HomeSunday Wolves in ‘cheap’ clothing page e4
D1 Sunday, February 7, 2010
A thrift shop owned by 78-year-old ‘Nanay’ Puring Dy in Tondo has become a destination of choice of bargain hunters and serious collectors
By Marianne A. Tocmo
Photos by Roy Domingo
econd-hand appliances from refrigerators, air-conditioners and television sets, as well as pianos, paintings, furniture plus vintage glassware and chinas—that’s what Nanay Puring offers, and a whole lot more. No wonder for many avid home decorators she’s “Segunda Manang.” Filipinos are known to be resourceful and practical. And this was what inspired 78-year-old Purificacion “Nanay Puring” Dy to start out her business of selling secondhand items way back in 1973. Before the ukay-ukay phenomenon, she already knew segunda mano is going to be a big hit. But she said she never thought it would become this huge, such that she’d end up dubbed as “thrift queen.” The business started with a P500 capital and a kariton, which she pushed on the streets of Recto. At the start, she sold only used clothing, which she got from rich homeowners that her sister used to
work for. Then it became a routine; the homeowners, the wives, introduced her to their amigas, giving Nanay Puring more clothes to peddle. Then a relative of Atty. Dong Puno offered her to buy old furniture and home wares, as well, which expanded her simple buy-and-sell business. Her market, as well as her sources of segunda mano items, grew through word of mouth, through recommendation of friends and clients.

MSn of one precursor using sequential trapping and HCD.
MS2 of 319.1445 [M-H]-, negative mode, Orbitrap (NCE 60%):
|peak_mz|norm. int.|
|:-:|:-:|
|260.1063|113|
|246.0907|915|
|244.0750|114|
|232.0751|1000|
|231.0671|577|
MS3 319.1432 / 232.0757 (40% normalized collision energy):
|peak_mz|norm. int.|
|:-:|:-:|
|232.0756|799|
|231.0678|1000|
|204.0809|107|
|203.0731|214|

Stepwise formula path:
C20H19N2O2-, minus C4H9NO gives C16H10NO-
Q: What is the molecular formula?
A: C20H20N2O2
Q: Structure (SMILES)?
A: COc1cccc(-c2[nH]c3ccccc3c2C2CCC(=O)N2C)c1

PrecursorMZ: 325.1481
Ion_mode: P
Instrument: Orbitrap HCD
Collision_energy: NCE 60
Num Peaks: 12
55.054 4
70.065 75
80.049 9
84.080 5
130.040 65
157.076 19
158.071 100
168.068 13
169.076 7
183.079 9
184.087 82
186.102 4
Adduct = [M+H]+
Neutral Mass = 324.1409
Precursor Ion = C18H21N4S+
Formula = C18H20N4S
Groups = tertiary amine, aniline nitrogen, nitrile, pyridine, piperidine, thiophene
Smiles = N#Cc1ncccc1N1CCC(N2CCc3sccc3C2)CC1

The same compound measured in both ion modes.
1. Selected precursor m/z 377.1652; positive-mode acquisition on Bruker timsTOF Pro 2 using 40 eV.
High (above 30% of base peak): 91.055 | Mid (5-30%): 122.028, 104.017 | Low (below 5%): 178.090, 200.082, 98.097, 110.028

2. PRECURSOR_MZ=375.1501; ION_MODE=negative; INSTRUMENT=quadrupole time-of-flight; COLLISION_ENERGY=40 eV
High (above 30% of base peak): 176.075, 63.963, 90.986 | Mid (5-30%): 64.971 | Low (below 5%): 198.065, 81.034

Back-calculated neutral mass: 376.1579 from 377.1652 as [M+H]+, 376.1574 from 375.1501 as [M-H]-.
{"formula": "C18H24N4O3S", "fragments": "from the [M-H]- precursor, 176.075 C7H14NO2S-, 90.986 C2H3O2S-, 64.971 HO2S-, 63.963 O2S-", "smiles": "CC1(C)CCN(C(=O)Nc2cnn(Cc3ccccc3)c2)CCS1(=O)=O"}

How it got big
Dy got a big boost when Merly Basco, then a writer for Good Housekeeping, featured her business and vintage home collections in the magazine, allowing Dy’s network to become bigger. Clients, as well as suppliers, kept on coming. In 1989 she set up her nowfamous segunda mano store at 1170 Asuncion Extension, Tondo, Manila. The venture helped fund the studies of her three children: Susan, the eldest, finished her BS Social Work degree from Pamantasan ng Lungsod ng Maynila (PLM); Benjamin Jr. took up ECE also at PLM, while the youngest Marilou studied business management
at the University of the Philippines. Whereas before, Dy used to go from house to house to ask and buy secondhand products, now she gets calls from different patrons, selling their old toasters, washing machines and even office files, telephone directories and invoices. Born in Roxas, Capiz, and a Tondo resident since 1948, Dy says she’s the only one in her family with an eye for business. Having worked in a bazaar before setting up her own thrift shop, she claims that her business skills come from pure instinct and talent. Dy is very dedicated to her business and customers that she only accepts secondhand items from referred sources and whom she knows personally. She makes sure to meet up personally with new suppliers before entering into any deal. Although she says she would buy any item as long as it’s reusable, she says she prefers local items. “Tangkilikin ang sariling atin,” she stresses.
What’s in the store?